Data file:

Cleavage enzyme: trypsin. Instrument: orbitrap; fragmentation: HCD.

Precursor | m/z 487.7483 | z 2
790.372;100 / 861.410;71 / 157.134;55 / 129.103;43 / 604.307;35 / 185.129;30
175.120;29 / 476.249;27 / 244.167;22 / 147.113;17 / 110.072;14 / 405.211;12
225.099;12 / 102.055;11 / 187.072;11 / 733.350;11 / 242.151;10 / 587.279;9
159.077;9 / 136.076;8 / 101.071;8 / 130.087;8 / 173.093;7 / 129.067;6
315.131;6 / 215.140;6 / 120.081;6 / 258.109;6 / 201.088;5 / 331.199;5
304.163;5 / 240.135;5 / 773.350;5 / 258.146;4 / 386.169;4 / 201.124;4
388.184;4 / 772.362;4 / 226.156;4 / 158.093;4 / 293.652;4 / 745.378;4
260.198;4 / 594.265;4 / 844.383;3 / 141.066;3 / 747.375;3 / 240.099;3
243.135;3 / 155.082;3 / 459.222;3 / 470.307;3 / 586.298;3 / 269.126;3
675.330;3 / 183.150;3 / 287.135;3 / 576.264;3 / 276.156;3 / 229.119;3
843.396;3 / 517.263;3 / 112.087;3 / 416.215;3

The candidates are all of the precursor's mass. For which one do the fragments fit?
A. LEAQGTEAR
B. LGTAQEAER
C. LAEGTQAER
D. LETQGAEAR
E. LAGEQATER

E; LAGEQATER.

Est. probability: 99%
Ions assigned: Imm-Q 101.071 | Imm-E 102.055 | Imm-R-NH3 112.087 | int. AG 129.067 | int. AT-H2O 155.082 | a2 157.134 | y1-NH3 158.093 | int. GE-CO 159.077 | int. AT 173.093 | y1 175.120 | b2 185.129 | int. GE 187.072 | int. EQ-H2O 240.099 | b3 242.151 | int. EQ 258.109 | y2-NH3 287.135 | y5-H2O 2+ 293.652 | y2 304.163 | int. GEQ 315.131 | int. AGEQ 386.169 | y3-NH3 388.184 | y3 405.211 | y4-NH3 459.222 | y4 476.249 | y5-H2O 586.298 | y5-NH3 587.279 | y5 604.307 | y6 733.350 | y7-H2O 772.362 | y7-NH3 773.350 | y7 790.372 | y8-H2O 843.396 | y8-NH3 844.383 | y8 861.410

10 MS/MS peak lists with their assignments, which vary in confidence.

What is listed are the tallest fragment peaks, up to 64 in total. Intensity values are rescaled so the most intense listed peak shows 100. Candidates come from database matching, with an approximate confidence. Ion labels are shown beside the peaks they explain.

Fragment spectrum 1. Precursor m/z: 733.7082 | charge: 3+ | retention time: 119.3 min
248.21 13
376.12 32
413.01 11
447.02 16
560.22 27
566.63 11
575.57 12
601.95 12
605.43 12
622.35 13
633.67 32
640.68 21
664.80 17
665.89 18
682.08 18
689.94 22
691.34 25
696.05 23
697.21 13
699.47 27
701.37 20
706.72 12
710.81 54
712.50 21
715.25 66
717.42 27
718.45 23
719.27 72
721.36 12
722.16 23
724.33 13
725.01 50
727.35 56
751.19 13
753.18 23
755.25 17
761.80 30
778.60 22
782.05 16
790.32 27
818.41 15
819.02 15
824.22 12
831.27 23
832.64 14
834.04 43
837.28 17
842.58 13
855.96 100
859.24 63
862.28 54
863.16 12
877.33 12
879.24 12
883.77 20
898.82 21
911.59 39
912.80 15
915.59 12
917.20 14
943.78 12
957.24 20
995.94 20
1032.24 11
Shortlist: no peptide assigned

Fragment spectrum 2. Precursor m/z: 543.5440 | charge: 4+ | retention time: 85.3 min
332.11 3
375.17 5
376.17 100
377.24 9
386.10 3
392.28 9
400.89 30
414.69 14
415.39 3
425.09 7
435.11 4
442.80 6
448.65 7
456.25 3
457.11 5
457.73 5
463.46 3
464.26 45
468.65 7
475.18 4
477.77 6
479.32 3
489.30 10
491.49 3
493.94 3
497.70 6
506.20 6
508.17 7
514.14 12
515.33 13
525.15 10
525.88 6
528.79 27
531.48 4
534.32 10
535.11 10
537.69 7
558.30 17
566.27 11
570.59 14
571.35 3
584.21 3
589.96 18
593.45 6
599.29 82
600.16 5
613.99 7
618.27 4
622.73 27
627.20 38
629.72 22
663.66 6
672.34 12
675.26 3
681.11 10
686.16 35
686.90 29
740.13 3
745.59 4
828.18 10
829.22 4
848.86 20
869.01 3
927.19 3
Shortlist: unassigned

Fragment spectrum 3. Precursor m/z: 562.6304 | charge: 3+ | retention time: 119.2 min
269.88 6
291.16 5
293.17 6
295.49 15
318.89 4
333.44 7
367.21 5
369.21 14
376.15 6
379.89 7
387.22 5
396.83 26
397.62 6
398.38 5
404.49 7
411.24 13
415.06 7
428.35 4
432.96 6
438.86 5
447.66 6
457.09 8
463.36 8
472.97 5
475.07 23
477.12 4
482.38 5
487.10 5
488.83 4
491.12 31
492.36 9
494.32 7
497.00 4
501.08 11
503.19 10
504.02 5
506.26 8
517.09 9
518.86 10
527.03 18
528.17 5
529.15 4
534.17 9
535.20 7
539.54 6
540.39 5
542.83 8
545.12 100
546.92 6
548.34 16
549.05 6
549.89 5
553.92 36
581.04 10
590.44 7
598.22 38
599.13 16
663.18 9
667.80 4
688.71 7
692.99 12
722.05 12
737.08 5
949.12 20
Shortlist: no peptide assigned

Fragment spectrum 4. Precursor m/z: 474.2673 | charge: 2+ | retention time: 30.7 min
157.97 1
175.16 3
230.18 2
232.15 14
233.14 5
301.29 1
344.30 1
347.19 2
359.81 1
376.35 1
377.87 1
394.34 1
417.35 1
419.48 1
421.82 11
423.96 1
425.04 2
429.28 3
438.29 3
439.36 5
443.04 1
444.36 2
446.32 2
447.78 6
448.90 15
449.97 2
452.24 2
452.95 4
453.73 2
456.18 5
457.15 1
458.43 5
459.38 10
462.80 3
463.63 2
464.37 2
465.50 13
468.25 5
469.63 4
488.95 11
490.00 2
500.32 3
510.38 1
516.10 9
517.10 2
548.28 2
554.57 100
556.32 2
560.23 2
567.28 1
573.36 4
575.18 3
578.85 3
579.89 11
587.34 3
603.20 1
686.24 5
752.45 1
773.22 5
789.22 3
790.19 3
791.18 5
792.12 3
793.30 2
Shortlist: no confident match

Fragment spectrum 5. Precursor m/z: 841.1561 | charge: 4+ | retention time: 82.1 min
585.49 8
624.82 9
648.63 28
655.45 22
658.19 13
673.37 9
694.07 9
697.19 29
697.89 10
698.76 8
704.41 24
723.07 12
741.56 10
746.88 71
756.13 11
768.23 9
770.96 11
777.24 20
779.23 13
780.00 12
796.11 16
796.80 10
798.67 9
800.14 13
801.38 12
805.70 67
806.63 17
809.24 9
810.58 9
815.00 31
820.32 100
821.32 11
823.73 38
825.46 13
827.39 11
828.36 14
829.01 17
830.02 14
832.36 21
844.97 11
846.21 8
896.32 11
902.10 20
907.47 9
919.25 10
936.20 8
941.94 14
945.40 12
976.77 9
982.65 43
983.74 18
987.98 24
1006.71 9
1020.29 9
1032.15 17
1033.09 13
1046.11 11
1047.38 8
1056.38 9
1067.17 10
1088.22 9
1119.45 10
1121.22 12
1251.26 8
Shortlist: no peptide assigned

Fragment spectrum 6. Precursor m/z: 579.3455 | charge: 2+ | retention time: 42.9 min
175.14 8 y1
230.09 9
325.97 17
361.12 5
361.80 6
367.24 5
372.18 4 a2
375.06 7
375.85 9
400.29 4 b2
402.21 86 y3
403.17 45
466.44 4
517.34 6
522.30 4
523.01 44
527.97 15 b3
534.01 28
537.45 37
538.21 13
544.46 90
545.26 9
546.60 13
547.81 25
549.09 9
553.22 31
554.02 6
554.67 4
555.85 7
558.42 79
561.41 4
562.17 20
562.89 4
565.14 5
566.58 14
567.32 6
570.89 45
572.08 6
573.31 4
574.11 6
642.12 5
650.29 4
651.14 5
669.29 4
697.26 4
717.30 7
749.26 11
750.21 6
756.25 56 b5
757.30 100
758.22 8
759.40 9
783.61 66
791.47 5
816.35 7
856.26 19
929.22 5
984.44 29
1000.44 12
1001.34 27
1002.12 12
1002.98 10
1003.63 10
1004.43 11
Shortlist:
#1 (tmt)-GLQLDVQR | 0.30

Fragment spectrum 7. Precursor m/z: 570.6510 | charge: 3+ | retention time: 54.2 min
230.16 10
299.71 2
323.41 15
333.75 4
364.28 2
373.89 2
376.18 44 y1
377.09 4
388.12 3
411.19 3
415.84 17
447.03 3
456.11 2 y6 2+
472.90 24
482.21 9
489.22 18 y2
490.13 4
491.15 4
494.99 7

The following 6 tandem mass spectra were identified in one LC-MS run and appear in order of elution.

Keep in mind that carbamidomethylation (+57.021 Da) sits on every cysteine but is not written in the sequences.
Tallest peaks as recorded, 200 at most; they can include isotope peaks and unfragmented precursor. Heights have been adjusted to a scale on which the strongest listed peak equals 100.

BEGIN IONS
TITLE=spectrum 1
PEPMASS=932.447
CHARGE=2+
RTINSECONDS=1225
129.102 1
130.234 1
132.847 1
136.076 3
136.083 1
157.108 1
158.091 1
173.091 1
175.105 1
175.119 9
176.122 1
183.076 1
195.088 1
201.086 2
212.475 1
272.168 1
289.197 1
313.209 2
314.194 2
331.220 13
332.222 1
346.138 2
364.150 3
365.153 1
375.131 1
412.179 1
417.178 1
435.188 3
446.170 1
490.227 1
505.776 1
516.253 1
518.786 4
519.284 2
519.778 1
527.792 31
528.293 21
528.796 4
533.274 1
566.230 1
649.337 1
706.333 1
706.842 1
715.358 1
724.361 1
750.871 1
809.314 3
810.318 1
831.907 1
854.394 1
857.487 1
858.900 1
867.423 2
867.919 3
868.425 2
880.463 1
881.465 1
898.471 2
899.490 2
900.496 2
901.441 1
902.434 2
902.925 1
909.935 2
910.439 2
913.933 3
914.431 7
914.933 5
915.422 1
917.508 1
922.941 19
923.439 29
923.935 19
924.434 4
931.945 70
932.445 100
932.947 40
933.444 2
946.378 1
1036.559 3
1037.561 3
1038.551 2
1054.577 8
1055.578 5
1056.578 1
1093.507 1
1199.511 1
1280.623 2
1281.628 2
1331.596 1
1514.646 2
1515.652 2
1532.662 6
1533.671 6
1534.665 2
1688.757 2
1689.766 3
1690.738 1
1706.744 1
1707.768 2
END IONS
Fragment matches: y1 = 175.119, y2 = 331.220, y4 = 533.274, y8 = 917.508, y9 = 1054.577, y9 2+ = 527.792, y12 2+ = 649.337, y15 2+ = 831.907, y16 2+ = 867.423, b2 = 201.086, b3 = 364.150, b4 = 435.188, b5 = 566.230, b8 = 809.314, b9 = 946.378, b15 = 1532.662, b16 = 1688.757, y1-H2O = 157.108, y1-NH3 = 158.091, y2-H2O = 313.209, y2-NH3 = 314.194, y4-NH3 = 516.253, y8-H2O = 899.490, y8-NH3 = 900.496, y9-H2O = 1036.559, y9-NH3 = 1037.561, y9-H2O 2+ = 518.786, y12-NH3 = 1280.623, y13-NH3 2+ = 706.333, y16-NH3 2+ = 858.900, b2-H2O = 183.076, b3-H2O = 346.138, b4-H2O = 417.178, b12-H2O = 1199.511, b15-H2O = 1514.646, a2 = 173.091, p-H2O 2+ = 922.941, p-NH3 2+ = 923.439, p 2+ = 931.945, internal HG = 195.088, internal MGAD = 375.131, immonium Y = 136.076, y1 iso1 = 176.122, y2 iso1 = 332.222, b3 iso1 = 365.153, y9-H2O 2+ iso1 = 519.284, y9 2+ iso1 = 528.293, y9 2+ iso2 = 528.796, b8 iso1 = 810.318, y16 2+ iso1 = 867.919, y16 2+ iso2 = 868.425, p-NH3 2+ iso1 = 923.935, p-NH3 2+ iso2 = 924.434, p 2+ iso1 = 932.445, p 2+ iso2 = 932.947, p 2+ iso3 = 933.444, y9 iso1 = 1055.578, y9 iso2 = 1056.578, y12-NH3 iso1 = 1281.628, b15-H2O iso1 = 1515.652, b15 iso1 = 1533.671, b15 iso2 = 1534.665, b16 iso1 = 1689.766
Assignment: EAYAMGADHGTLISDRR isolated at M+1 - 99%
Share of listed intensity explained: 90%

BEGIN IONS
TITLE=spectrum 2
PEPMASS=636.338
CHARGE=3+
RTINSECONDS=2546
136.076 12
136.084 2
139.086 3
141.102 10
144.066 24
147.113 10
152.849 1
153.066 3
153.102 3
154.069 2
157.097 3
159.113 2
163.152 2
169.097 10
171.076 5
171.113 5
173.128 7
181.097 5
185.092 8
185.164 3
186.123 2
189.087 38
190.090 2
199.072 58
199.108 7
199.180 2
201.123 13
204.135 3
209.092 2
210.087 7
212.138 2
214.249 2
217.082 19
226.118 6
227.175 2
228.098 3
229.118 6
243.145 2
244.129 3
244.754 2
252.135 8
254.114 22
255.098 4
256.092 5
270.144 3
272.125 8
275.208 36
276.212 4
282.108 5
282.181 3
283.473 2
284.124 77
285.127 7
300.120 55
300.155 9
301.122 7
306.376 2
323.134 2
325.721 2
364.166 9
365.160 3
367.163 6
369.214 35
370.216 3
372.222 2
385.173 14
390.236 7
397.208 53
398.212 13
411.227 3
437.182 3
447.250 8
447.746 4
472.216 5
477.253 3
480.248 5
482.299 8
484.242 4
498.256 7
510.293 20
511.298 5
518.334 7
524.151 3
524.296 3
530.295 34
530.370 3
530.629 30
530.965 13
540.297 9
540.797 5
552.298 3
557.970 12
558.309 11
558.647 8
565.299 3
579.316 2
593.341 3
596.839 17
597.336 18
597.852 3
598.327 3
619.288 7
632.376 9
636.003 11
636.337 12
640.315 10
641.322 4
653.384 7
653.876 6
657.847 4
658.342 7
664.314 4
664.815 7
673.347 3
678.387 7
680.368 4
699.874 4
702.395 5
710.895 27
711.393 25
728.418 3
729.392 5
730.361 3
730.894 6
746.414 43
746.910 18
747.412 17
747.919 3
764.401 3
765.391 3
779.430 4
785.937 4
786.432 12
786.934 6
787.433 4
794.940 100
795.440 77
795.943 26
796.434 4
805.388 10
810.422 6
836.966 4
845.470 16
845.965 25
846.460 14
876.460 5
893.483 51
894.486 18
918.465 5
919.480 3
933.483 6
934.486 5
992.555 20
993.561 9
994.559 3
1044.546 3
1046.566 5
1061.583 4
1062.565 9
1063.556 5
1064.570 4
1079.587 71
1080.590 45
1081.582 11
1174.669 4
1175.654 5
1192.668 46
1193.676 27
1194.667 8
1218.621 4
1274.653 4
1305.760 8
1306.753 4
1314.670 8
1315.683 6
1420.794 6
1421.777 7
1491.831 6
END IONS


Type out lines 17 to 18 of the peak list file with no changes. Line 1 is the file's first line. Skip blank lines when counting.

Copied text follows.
C. LAEGTQAER
D. LETQGAEAR